National Post (Latest Edition)
Bicycle maker dorel ends take-private deal with Cerberus Capital.
Cerberus Capital Management LP and the founding family of Dorel Industries Inc. terminated their bid to take private the Canadian toy and bicycle maker after it failed to win enough support from shareholders.
dorel said Monday the buyers pulled the plug on the $453-million deal after examining the proxy votes that came in by Friday’s deadline. A shareholder meeting had been scheduled for Tuesday morning on the $16-a-share bid.
The move ends a battle that began in November, when New york-based Cerberus, the Schwartz family and co-founder Jeff Segel offered to take over Montreal-based dorel for $14.50 a share. The proposal spurred immediate opposition from asset manager Letko, brosseau & Associates Inc., the company’s second-largest outside shareholder, which blasted the bid as opportunistic and said it significantly undervalued dorel.
Cerberus and the family raised the offer to $16 a share earlier this month, but the sweetened bid failed to win over Letko or brandes Investment Partners LP, another top dorel investor. Letko owns about 12.2 per cent of dorel and brandes holds about seven per cent on behalf of its clients, according to the money managers’ statements.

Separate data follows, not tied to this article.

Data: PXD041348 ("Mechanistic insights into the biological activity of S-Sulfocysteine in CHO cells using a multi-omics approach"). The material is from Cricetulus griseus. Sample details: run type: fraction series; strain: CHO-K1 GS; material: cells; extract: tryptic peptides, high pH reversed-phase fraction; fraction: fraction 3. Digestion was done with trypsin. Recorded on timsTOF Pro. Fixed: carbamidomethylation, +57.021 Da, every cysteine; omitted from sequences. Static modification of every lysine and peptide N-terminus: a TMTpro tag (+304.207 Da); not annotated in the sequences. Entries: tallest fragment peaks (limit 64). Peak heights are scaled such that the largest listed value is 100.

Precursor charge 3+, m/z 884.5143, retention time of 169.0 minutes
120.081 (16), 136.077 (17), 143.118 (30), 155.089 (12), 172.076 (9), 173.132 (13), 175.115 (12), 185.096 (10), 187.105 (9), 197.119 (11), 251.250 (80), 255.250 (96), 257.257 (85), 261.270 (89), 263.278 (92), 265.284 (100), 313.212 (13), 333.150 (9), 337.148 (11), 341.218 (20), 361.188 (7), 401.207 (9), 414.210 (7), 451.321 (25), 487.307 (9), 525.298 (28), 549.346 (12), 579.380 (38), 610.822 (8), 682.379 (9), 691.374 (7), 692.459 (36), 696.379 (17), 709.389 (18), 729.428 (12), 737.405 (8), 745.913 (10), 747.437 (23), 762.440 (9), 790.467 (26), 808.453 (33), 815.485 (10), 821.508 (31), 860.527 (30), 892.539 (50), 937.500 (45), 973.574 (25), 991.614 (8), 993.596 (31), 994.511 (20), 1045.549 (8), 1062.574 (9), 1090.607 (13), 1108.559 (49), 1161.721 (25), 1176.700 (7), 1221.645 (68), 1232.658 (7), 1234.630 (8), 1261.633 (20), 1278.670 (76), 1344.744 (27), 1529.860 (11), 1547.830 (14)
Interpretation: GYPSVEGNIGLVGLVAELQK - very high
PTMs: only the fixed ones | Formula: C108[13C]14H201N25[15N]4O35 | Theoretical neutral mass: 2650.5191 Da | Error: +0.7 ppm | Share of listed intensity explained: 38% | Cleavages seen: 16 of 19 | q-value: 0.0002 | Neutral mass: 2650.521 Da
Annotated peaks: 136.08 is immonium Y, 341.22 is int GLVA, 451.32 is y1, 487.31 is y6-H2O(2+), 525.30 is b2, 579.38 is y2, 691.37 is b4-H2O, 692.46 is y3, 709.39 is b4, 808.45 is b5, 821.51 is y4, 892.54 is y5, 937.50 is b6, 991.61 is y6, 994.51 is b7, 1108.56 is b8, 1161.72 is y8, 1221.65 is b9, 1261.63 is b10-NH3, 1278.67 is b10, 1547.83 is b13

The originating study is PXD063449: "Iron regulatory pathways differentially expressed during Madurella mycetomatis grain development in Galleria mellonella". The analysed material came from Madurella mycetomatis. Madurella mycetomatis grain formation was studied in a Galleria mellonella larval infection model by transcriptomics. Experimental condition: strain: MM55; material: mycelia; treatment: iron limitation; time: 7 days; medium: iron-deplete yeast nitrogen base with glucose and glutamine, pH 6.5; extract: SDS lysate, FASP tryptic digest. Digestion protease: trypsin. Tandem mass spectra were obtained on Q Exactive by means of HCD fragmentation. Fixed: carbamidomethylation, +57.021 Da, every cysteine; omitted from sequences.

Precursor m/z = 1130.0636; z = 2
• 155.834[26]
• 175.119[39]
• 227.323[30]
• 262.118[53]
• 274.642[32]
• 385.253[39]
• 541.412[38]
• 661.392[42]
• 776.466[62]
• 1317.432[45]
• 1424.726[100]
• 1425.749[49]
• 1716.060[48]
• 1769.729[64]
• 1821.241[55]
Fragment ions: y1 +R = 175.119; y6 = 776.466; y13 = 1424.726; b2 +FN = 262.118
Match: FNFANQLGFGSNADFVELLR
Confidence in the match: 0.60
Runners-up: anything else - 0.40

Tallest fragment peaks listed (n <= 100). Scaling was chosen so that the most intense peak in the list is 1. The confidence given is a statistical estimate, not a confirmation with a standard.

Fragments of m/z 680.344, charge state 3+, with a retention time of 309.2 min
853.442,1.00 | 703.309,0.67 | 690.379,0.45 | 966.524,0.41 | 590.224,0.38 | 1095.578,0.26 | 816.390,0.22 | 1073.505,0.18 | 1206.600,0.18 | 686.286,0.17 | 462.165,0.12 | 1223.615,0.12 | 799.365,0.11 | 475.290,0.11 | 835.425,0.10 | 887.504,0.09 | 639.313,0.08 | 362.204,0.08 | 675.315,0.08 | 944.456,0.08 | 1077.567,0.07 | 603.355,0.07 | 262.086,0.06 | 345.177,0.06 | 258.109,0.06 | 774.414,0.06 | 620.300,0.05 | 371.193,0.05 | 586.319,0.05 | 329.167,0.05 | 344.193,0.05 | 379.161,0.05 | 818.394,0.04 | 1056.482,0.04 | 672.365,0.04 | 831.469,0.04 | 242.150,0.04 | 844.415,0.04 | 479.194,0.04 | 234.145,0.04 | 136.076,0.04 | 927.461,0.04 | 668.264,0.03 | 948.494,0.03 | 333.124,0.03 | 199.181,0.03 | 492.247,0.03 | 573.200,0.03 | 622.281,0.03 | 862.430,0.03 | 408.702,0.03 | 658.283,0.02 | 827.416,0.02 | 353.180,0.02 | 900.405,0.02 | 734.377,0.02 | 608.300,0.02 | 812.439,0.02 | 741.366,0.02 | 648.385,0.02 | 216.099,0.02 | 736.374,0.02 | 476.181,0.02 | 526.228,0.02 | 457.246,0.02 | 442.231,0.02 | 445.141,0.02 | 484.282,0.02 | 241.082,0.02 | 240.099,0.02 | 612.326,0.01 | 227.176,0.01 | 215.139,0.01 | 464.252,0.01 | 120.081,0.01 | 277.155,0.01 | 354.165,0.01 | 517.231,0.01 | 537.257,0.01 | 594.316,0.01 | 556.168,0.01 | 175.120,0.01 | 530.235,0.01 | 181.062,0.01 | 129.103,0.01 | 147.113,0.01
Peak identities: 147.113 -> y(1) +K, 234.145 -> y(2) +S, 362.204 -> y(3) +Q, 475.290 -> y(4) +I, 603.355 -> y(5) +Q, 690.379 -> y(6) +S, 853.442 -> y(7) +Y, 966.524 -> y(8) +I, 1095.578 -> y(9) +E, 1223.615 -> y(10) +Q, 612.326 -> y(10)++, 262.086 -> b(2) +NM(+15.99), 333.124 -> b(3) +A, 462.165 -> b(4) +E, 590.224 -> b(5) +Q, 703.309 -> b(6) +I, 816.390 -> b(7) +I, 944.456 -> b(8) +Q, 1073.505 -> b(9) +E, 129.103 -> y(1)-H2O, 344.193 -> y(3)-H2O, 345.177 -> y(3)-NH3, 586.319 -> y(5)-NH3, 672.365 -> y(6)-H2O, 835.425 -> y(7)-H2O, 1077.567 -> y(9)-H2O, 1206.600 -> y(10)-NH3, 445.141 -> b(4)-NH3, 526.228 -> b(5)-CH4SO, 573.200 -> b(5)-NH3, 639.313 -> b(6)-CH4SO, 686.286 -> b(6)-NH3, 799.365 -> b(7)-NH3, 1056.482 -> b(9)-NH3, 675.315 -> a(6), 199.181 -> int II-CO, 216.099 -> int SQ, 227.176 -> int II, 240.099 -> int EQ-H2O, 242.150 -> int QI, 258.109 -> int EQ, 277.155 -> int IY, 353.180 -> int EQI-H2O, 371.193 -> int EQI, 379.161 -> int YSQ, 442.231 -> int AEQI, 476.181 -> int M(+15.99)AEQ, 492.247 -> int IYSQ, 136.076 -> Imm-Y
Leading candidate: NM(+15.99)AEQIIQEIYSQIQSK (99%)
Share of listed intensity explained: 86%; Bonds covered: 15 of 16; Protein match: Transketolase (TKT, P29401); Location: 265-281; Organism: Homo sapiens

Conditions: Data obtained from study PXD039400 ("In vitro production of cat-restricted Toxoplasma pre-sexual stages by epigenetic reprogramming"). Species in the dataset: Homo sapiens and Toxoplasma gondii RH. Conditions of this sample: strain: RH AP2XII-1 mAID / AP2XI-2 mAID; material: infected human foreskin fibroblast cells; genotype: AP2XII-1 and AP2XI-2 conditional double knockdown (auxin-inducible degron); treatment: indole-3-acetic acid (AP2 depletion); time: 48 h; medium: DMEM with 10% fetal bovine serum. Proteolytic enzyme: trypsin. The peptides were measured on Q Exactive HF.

dorel’s shares plunged at the onset of the pandemic but have surged more than 11-fold from a March low, driven in part by increased demand for bicycles. dorel makes Cannondale, Schwinn and Mongoose bicycles, as well as Maxi-cosi and Cosco baby products and dorel and Signature Sleep home products.
“Independent shareholders have clearly expressed their confidence in dorel’s future and the greater potential for dorel as a public entity. We sincerely appreciate the considerable time and effort Cerberus has devoted to this project,” dorel chief executive Martin Schwartz said in a statement.
dorel says it will continue to pursue its business strategy going forward after terminating the agreement.
“Moving ahead. business as usual,” a spokesman for the company said in an email on Monday, The Canadian Press reported.
dorel’s board of directors, with Martin Schwartz, Alan Schwartz, Jeffrey Schwartz and Jeff Segel recused, unanimously approved the deal’s termination upon the recommendation of a special committee.
The transaction required approval by two-thirds of the votes cast, and more than 50 per cent of the votes cast by non-family shareholders.
Schwartz said enhancing shareholder value remains a top priority while it stays focused on growing its brands. dorel shares ended the week at $15.78 in Toronto on Friday, 9.7-per-cent higher than where they were trading before the first bid was announced on Nov. 2. Canadian markets were closed for the holiday on Monday.